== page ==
When a baby is born prematurely, two passionate forces converge within the neonatal intensive care unit -- the medical professionals who work decisively to keep the baby alive and prevent long-term health problems, and the parents who cleave to the child while trying to bend their minds around a reality that is very different from what they had planned for.
Melissa DeBernardi and her partner Kenya Smith of Plum speak with authority about that experience. Their son Kai Smith, who will be 3 years old on July 7, was born at 25 1/2 weeks gestation while they were on their way to Florida with Melissa's parents for a vacation.
Although she felt uncomfortably swollen during the car ride, Ms. DeBernardi, a first-time mother, did not realize she had developed severe preemclampsia.
Passing through Alabama, she stopped at a local hospital to check out her symptoms. With blood pressure of 210/180 and at high risk for a stroke, she was rushed by ambulance to a hospital in nearby Birmingham for an emergency delivery.
Newborn Kai weighed 1 pound, 9 ounces and was on a ventilator for nearly three weeks. Once he could be safely moved, he went by private jet to West Penn Hospital's NICU, where he remained for three months.
On Aug. 14, Ms. DeBernardi and Mr. Smith will share their experiences at a conference titled "Babies in the NICU" at the Western Pennsylvania School for Blind Children, Oakland.
Ms. DeBernardi, 37, will be part of a general panel on prematurity. Mr. Smith, 36, will speak on a fathers' panel.
The conference for parents, healthcare professionals and others interested in the issue of prematurity is organized by the Parent Resource Network, a local group that supports families with children born prematurely, with chronic illness or with congenital conditions. Philips Children's Medical Ventures is the primary sponsor.
The purpose of the conference -- the first statewide meeting on prematurity in several years -- is to provide a forum for discussion of the issues surrounding premature birth and to help families connect with resources.
Sessions will focus on research; the treatment of conditions associated with prematurity, such as respiratory synctial virus, speech delay and vision impairment; and family issues, such as breastfeeding the medically fragile child, accessing public funding sources, and early education.
Where: Western Pennsylvania School for Blind Children, 201 N. Bellefield Ave., Oakland.
To register: Call 877-647-4373 or visit www.parentresourcenetwork.org. Parent scholarships are available. "Preemie for a Day," an interactive, multi-sensory training that contrasts the experience of an infant in a traditional NICU environment with a developmentally supportive one, will be available to the first 150 registrants.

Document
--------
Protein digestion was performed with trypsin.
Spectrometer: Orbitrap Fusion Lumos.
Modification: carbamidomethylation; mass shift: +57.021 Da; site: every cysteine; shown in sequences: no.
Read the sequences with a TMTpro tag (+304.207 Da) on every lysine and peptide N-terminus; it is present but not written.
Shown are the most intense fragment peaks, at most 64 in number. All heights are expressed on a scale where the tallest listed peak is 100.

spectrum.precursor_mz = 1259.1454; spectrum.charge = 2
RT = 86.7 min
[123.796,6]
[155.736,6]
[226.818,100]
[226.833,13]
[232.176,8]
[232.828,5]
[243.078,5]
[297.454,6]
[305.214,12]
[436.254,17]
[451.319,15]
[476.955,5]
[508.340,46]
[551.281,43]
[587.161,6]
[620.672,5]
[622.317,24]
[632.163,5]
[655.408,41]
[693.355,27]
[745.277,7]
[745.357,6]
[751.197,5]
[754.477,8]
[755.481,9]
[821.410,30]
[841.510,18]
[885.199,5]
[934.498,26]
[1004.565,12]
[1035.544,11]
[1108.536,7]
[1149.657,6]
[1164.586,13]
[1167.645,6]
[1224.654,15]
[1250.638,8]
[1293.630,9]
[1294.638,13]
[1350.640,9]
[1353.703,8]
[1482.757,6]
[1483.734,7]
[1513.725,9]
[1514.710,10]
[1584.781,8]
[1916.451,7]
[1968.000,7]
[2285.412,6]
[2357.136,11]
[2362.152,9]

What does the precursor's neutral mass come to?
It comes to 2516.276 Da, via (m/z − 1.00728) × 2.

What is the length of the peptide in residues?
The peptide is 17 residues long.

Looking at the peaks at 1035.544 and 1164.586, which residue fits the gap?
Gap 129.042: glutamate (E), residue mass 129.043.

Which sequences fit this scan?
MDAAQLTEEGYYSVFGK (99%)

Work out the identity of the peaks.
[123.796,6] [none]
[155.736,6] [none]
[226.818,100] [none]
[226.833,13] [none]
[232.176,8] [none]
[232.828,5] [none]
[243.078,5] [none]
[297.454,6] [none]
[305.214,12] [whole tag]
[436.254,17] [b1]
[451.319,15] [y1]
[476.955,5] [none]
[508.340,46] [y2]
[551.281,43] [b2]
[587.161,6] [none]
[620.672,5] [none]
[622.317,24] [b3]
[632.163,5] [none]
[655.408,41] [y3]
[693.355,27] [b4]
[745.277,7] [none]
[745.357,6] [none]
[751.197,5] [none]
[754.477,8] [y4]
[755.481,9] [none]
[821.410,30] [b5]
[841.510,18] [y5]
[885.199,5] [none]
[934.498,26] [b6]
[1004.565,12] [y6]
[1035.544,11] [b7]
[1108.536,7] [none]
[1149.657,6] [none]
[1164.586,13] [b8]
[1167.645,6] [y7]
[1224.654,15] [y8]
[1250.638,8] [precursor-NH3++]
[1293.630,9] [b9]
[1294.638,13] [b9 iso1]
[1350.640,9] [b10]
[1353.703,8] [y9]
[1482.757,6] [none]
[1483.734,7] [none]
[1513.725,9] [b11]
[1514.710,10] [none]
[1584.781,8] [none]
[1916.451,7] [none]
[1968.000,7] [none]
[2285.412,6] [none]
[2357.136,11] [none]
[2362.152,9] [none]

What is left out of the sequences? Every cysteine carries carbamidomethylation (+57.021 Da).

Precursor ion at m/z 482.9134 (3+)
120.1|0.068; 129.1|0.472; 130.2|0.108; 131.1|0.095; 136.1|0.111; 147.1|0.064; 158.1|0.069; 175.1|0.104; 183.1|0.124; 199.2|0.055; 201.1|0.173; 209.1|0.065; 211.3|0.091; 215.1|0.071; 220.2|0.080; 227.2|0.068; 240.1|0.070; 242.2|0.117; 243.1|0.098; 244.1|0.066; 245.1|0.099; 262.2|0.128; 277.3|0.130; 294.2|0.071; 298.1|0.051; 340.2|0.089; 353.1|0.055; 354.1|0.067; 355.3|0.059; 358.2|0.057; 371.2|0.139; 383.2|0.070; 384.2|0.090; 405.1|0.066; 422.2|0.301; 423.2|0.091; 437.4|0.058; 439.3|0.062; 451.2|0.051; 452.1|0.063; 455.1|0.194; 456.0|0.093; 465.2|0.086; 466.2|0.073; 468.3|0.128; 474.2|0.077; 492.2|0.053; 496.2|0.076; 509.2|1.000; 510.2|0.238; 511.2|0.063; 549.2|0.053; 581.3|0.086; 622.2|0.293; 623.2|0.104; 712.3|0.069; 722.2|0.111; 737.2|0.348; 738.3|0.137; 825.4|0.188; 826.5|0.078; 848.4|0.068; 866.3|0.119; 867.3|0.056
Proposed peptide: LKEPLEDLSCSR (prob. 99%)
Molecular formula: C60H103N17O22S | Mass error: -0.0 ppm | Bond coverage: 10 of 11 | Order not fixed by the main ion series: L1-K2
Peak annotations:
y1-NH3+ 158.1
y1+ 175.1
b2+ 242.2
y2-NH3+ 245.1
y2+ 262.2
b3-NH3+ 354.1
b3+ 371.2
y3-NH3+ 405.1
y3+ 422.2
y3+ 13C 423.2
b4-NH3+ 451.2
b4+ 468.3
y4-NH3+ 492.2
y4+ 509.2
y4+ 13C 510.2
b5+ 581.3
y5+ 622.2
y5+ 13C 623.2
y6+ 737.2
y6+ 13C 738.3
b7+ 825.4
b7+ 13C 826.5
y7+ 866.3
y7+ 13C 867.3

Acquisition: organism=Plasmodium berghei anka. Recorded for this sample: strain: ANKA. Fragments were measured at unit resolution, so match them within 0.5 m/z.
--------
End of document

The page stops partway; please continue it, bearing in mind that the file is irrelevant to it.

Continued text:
According to the 2009 March of Dimes Pre-Term Birth Report Card, Pennsylvania earned a "D" rating in preventing prematurity, but not many states do better.
Only one, Vermont, earned a "B" rating and none earned an "A" on such criteria as reducing the number of women of childbearing age who smoke (Pennsylvania's level is 24.7 percent), reducing the number of uninsured woman of childbearing age (12.1 percent statewide) and lowering the rate of late-pre-term birth (8.2 percent statewide).
Dr. Robert Cicco, a specialist in pediatric, neonatal and perinatal medicine at West Penn Hospital, said that Pennsylvania has done a good job making sure that children have free or affordable medical insurance, but similar coverage should also be extended to pregnant women.
On the issue of tobacco use, Pennsylvania is more significantly behind. "The political will to do what is needed is not there," Dr. Cicco said, adding that he hopes the government officials, policy makers and insurers who have been invited to the conference will gain a fuller understanding of prematurity as a serious public health problem and reach consensus on reducing its incidence.
The increasing rate of late-term prematurity -- between 34 and 37 weeks' gestation -- is a particular issue, he said.
"When a baby is born early, no place takes better care than the U.S. The problem is that we have way too many. We have great technological care, but the outcome is better if they get further along in the pregnancy."
Dr. Cicco said the conference also highlights another long-time interest -- family-centered care. "When these babies go home, many have a hard time. When we help the parents become more competent, it has a dramatic effect."
Ms. DeBernardi said she was pleased with the care her family received in the West Penn NICU and later at Transitional Infant Care Hospital.
She also praised the support provided by Kelly Fraasch, founder/president of Parent Resource Network and the mother of two children born prematurely. Ms. Fraasch, she said, helped her "get through the darkest moments" of guilt, grief and other emotions that many parents of premature infants have. Ms. DeBernardi has now become a parent mentor for the network.
As Kai approaches his third birthday, he has reached the robust 95th percentile in weight and height. He deals with several health problems, including mild cerebral palsy, retinopathy of prematurity and asthma, and receives therapies through state-funded early intervention and private providers.
"But he's here with us, and that's more than we thought," said Ms. DeBernardi.
"I have a son to hold onto, squeeze and love," she said. "He fought, and he fights now. It's what kept him alive."
Tina Calabro: email@example.com .